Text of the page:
We kept in touch with her son and he told us that Katy passed away a short time after the store had closed and that she simply lost the will to live after her store was taken away from her. Hearing this upset us greatly as it made us think that Katy may still be alive if the landlord was willing to negotiate her lease. To make matters even worse, the storefront has remained empty to this day.
We also discovered a fascinating back story about Mansoura’s Pastries in Midwood, Brooklyn, which is the only place in New York that specializes in pistachio baklava.We absolutely loved this store’s original 1960s signage with the script lettering of “Mansoura’s” and “Oriental Pastry” heading. When we interviewed the second-generation owner, Josiane Mansoura she told us that the family’s baking legacy goes back to 1780 in Aleppo, Syria and that the “shop’s old sign refers to the Middle Eastern area where my family originated.” Her father-in-law “translated the French word for Middle East, which is “Moyen-Orient” and called the shop Mansoura’s Oriental Pastry in order to describe the type of pastries that were sold there.
She told us that, “Americans think of the word Oriental as referring to Chinese but really the word Orient refers to land in the Near East, the Far East and the Middle East. People that are not familiar with us even think that we sell Chinese pastries and even the telephone book around 10 years ago mistakenly listed us under the Oriental heading in the yellow pages. We had to call them and have them change the listing in the book and explain that even though our name says Oriental it is NOT the Oriental that they were thinking of when categorizing our business.”
We had made that same mistake, thinking the shop sold Moon Cakes like we find in Chinatown!
There’s a good chance that your diligent documentation of the city’s storefronts has yielded emotional ties with the inanimate facades. Do you ever find yourselves feeling bummed when a great, longstanding storefront is renovated or redesigned?
Nearly 75% of the 325 stores we had photographed for our first book on the subject, Store Front: The Disappearing Face of New York, published in 2008, have already disappeared. (When we wrote our introduction to the book in 2008, only 1/3rd of the businesses had closed). Even in our latest Store Front II book, which was just recently published, over 25 percent of the small businesses we documented have closed.
We noticed very early on in the project, that if the owner did not own the entire building, their business was already in jeopardy of closing. The owners themselves frequently acknowledged that they were at the mercy of their landlords and the ever-increasing rents they charged. Due to the commonality of high rent increases, after the business had closed, it was often replaced by a chain-type store or banking institution, which could afford the higher rent or the whole building was converted into a luxury condo. If the location was too small a footprint or the locale was deemed undesirable by a chain-type store, the space often remained vacant, sometimes for years.
Speaking to the owners who knew that there store would be closing soon was extremely sad for us. We became very attached to the stores and their stories and often wished that we could somehow save the store. We developed such a personal connection and in many times a friendship with the store owners after spending many hours photographing their store and speaking with them.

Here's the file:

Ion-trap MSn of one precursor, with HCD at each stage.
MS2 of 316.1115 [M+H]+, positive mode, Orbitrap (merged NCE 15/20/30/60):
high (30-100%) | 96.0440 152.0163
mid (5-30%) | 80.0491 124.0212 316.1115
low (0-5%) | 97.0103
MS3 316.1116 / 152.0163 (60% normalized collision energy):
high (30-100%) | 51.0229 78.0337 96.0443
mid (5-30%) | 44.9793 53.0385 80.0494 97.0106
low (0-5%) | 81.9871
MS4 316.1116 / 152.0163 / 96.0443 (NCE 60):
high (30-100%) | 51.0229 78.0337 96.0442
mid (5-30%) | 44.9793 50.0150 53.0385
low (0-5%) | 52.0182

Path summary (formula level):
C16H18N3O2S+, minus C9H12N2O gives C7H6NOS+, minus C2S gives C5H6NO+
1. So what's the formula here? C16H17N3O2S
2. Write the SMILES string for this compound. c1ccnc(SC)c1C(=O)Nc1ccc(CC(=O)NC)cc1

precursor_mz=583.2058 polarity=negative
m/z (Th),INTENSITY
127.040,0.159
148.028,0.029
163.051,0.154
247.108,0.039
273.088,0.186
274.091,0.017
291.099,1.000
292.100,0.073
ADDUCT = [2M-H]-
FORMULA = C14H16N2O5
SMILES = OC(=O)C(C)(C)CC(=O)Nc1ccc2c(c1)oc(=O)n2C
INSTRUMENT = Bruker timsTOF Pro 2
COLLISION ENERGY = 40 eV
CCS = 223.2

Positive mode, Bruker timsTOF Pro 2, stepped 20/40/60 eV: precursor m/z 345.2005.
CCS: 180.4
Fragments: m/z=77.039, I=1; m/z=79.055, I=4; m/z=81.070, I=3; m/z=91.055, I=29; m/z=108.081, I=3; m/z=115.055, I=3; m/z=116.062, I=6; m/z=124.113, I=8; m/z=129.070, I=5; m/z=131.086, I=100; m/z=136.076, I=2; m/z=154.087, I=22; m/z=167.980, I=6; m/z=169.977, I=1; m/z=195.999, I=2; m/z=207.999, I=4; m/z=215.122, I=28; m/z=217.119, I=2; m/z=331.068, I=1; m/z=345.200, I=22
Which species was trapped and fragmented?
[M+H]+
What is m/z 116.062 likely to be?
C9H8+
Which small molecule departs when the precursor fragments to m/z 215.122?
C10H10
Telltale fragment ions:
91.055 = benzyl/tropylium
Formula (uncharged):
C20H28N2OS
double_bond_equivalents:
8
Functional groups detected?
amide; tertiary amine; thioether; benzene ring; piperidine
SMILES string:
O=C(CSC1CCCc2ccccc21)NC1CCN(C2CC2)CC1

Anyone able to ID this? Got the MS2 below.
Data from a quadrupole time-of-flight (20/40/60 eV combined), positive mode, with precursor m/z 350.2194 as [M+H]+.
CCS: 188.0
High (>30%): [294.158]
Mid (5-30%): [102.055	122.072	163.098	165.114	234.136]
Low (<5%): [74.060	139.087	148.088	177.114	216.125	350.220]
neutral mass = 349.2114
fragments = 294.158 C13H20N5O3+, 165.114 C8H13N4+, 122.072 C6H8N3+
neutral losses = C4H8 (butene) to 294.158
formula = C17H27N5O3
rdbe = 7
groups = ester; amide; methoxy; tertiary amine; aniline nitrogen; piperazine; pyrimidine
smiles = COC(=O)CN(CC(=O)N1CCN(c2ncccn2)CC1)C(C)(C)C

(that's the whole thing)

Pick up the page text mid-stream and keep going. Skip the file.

We remember that when Mike, the 76-year-old owner of D. D’Auria and Sons Pork Store in the “Little Italy of the Bronx” told us that he didn’t have any children of his own to take over the family business, we actually thought about learning his recipe on how to make all of the pure pork sausages and salami he sold so that we could take over the business when he retired.
One of the most distinguishing elements about your work is that publishing them as books seem to be at the forefront of focus, while your Instagram account seems to play as more of a compliment. In an day and age when everyone is fantastically quick to post to Instagram first, what draws you both to morphing all of your work into a physical edition first and foremost?
When we first began documenting the storefronts of New York City in the late 1990s, it was just a personal project and we kept all of the 35mm film archived in storage. We honestly didn’t think that anyone but ourselves would be interested in seeing the photos or hearing the oral histories.
After amassing quite a collection of photos and interviews with the store owners, we were encouraged by our publisher Gingko Press to think about putting them all in book form. This happened before social media was the force it is today. Publishing our work in book form made sense to us, especially because we were fans of analog photography, and created our first Store Front book using entirely 35mm film and a small handheld micro cassette recorder to record the store owner interviews.
Our choice to use 35mm film rather than a digital camera was obvious to us as we wanted to remain old-school like the stores we were documenting. Even when social media accounts like Instagram started to take off, we still concentrated our time and efforts into documenting the small stores and collecting interviews, and were not actively sharing them with the world via social media. Today, we realize that in order for our project to continue to act as an artistic intervention and to help draw attention to and preserve the small shops, we need to help get the message out to everyone to shop small.
We don’t expect that all the forces that cause these stores to close can be stopped but supporting small mom-and-pop stores by shopping in them definitely helps stem the tide.
Last one. Can you give us one street in Manhattan that every human with an appreciation for lovely facades and storefronts should stroll down?
One of our favorite neighborhoods to photograph facades and storefronts would be the East Village and Lower East Side of Manhattan. It is definitely hard to narrow down a single street because there are quite a few, but if we had to pick two, they would be East 11th Street between 1st and 2nd Avenue as it still has many beautiful old tenement buildings and small mom-and-pop shops and has two old Italian food businesses, each well over 100 years old, that stand next door to one another in a rather symbiotic relationship, Russo”s Mozzarella & Pasta and Veniero’s Pasticerria.
The other street would be East Houston Street between Ludlow and Chrystie Streets. Even though this street is more well known it is worth seeing the juxtaposition of the centuries old businesses including Katz’s Delicatessen (since 1888), Russ & Daughters Appetizers (since 1914) and Yonah Schimmel Knish Bakery (since 1910) vs. the shiny new multi-story glass towers that have been erected recently.